The countdown to the Olympic Summer Games has been on the minds of athletes, coaches and their supporters for several years.
All of those preparations came to a grinding halt when the COVID-19 outbreak took hold of the world and now, those Olympic dreams will be postponed for one more year.
“It is heartbreaking because you’ve been set on something that has been planned and that’s been a big part of the past four years leading up to 2020,” Ellie Black said, an Olympic gymnast from Halifax.
Tokyo 2020 would have been Black’s third Olympics. The Canadian gymnast set a record in the 2016 Rio Olympics, placing fifth in the women’s individual all-around which produced Canada’s best ever Olympic result in that event.
Her training for Tokyo has been steadily increasing over the past four years, which included overcoming an injury last fall that resulted in her having ankle surgery.
“The Olympics are such a great thing to bring the different countries together, to bring the world together. So, I think we’re all going through this together right now and we’ll be able to come out of it stronger and then be able to have that to look forward to next year,” Black said.
Canada pulled out of the Olympics this Sunday, becoming the first country to do so.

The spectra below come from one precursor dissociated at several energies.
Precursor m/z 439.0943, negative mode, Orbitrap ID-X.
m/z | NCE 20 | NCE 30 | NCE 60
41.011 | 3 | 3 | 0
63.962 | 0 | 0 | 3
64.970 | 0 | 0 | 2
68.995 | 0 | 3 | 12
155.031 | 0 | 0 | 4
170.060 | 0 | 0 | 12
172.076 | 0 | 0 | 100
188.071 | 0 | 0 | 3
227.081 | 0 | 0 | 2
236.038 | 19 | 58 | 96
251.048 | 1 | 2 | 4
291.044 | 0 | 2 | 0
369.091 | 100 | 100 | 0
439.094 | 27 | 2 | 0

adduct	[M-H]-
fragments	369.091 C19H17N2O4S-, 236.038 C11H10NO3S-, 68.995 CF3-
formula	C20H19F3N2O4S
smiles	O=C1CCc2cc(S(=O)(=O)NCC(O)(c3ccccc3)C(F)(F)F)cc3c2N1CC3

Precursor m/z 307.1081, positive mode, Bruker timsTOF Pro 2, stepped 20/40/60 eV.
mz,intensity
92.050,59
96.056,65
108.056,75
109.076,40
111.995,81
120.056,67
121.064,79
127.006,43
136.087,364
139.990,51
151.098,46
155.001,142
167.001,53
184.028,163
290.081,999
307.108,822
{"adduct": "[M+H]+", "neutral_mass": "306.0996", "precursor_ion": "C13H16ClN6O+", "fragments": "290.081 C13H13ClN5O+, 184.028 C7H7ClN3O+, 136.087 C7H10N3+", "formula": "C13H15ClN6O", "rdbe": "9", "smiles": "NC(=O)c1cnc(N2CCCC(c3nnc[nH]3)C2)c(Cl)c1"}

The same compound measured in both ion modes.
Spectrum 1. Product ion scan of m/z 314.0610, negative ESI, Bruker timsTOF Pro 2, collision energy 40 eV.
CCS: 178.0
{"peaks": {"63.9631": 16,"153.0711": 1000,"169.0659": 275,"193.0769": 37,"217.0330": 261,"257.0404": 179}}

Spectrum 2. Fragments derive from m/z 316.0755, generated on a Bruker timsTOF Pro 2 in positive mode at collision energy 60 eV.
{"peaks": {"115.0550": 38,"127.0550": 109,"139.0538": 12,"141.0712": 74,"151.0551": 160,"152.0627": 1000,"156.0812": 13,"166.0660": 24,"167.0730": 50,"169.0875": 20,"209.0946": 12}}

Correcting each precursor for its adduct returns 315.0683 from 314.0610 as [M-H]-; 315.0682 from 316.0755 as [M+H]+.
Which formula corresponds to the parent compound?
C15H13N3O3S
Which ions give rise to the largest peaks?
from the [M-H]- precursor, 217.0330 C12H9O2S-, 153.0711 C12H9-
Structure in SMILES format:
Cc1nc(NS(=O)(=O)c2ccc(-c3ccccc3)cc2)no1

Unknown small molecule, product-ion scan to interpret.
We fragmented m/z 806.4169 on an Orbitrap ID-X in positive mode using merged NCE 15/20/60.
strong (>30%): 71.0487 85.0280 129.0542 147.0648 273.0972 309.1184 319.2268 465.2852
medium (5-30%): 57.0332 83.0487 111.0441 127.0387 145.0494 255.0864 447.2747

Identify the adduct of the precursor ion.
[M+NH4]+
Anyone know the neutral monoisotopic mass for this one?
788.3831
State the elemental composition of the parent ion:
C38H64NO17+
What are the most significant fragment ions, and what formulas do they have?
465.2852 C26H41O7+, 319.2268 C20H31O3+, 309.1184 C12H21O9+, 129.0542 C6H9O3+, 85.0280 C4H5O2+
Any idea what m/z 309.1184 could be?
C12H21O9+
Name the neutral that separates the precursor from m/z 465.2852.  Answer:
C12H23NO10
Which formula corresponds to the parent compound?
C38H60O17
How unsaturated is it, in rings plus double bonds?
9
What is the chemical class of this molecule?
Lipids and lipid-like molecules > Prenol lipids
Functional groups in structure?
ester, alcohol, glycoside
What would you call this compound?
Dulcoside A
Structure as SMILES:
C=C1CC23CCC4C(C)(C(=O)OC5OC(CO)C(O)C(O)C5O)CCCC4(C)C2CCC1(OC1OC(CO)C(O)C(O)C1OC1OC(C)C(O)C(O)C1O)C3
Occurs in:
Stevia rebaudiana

Australia followed and then on Tuesday, the International Olympic Committee announced the games would be postponed until 2021.
Although the news is welcomed by most as being the ‘right decision’, it doesn’t make it any less challenging to process for both athletes and the people who support and guide them.
“We were in a great place from a preparation standpoint and the athletes were extremely excited about their progress. So, for that to be taken away from them in such a short period of time was a very hard thing to get your head around,” Mark Smith said, the head coach of the Canadian women’s softball team.
Smith says the Canadian women’s softball team qualified for the Olympics last summer and have been building towards Tokyo ever since.
“There was a lot of emotion and frustration, these women have worked extremely hard. In fact, we had just finished up a six-week centralization camp here in Halifax and their fitness level was through the roof, their softball skills were great,” Smith said.
Smith says the women recognize and acknowledge that postponing the games is the right decision to make. He adds that during this unprecedented time, pausing international sport competition is the responsible thing to do.
“Sport is a wonderful distraction and it’s something I highly believe in but at this point in time I think taking a break from those realities and dealing with the day to day of just making sure we get through this in a healthy and safe way is by far the most important thing,” he said.